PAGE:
Wednesday, 11 January 2012

New books

I've added a couple of new books to my list of recent good reads on the panel on the right.  I suppose I should really knock some of the older ones off, as it's really some time since I read them.  However, they're too good to dismiss, so I'm considering changing the title of that little section to suit what I want to leave there.

Brian Switek's Written in Stone is a great book about fossils, evolution and where we fit in.  It's exactly the sort of book you'd expect me to enjoy and I have no hesitation recommending it.  I can't remember how I came to read it, whether it was one that Jenny picked up or whether it came as part of the small library that she had to read in preparation for the Royal Society Winton Prize of which I've blogged before.

Sam Kean's Disappearing Spoon was definitely part of that batch of books, and in fact, was my favourite of all the books I read.  Personally, I'd have awarded the Winton Prize to this book, but I wasn't on the jury.  This is a collection of short tales about the elements that make up the Periodic Table.  There's one short piece about each element, and it's a lovely read.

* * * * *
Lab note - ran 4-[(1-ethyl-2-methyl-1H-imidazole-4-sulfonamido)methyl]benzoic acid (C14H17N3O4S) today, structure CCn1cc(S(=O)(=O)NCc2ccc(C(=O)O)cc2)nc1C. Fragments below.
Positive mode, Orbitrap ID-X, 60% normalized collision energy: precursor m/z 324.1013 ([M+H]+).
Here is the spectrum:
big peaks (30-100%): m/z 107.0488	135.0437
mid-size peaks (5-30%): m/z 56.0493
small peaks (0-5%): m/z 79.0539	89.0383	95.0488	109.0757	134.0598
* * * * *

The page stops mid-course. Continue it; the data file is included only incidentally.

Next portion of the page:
The Disappearing Spoon of the title comes about like this.  Gallium is soft and easily moulded, with a very low melting point and looks like aluminium, so the trick was to make a realistic looking teaspoon and have your friend stir his tea with it.  The temperature of the tea would be enough to melt the teaspoon while the tea was being stirred.  The book doesn't say whether or not the victims of this prank ever drank the tea, but looking at the elements that surround it in the Periodic Table, I'd hazard a guess that you'd get away with it.  Cadmium is pretty close, and that's quite a nasty poison, but everything else within a spit is mostly harmless.  Of course, the tea would probably taste revolting and he'd discover molten gallium sloshing around the bottom if he got that far.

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